The scientists traveled to a cave on the coast of Spain where Dr. Zilhão had earlier discovered shells that had been drilled with holes and painted with ocher.

In 2010, he and his colleagues had used radiocarbon dating to estimate the age of other shells in the same layer of rock at 45,000 to 50,000 years old.

That result did not tell the team who made the ornaments. Neanderthals might be responsible, but it was also possible that the earliest modern humans in Europe made them.

And the uncertainties of radiocarbon dating also had left open the possibility that the shells were, in fact, far older.

Dr. Zilhão returned to the cave in order to try uranium dating. He and his colleagues discovered a layer of flowstone sitting atop the rock where they had found the shell jewelry. That flowstone turned out to be about 115,000 years old.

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Side Effects: Sifrhippus, the First Horse, Got Even Tinier as the Planet Heated Up

Scientists have known that many mammals appear to have shrunk during the warming period, and the phenomenon fits well with what is known as Bergmann’s rule, which says, roughly, that mammals of a given genus or species are smaller in hotter climates.

Although the rule refers to differences in location, it seemed also to apply to changes over time. But fine enough detail was lacking until now.

In Science, Ross Secord, of the University of Nebraska-Lincoln; Jonathan Bloch, of the Florida Museum of Natural History at the University of Florida in Gainesville; and a team of other researchers report on the collection and analysis of Sifrhippus fossils from the Bighorn Basin.

They report that the little horse got 30 percent smaller over the first 130,000 years, and then — as always seems to happen with weight loss — shot back up and got 75 percent bigger over the next 45,000 years.

The fossils indicate that at its smallest Sifrhippus weighed about eight and a half pounds, and at its largest about 15 pounds.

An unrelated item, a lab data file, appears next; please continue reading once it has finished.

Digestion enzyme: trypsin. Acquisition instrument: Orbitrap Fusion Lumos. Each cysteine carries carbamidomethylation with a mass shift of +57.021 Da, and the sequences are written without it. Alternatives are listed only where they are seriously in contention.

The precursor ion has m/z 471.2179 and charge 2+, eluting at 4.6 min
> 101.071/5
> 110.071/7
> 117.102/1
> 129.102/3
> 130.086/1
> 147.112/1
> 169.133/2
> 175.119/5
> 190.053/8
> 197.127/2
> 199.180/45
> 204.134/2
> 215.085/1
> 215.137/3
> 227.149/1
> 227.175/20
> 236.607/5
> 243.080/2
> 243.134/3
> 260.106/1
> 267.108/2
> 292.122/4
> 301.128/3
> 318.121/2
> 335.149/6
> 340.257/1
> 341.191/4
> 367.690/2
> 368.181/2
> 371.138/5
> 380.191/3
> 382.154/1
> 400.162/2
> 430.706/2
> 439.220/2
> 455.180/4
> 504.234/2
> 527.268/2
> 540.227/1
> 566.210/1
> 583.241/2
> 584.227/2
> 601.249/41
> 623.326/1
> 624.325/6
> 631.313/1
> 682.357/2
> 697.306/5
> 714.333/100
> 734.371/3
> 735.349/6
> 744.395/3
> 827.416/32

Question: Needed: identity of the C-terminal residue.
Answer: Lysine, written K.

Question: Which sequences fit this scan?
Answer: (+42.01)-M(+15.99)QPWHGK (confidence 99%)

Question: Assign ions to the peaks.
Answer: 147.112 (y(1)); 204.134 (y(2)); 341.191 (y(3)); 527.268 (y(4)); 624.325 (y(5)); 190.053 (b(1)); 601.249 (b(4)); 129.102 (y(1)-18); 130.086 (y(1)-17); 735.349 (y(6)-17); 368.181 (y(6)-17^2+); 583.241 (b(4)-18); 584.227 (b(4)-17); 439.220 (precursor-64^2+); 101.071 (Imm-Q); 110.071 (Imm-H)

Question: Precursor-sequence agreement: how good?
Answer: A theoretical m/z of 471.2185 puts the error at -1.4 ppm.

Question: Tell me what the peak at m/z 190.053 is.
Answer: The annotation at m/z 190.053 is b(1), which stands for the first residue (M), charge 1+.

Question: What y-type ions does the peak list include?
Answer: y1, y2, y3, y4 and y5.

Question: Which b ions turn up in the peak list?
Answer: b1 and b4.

Using fine-grained detail on both climate and body size, the researchers concluded that the change in size was, as suspected, driven primarily by the warming trend.

“It seems to be natural selection,” said Dr. Secord. He said animals evolved to be smaller during warming because smaller animals did better in that environment, perhaps because the smaller an animal is, the easier it is to shed excess heat.

Paul L. Koch, head of the department of earth and planetary sciences at the University of California, Santa Cruz, and a specialist in reconstructing ecosystems and climates from many millions of years ago, said, “The paper lets us see the effect of warming on mammals where the climate change is really large.”

Dr. Koch, who was not involved in the study, said he thought that the question of whether natural selection was the cause of the changes was still open, and that the disruption of ecosystems during the warming period might have led smaller animals to migrate to new locations.

The current warming period is occurring on a scale of hundreds of years, not thousands, and scientists can only speculate on whether modern mammals will shrink.

“It’s difficult to say that mammals are going to respond in the same way now,“ Dr. Secord said. “If I had to guess,” he said, he thinks some will get smaller. And, he said, some studies have shown some birds to be getting smaller in response to warming.

If warming continues at the highest rate projected, he said, there’s another question: “Can mammals keep up?”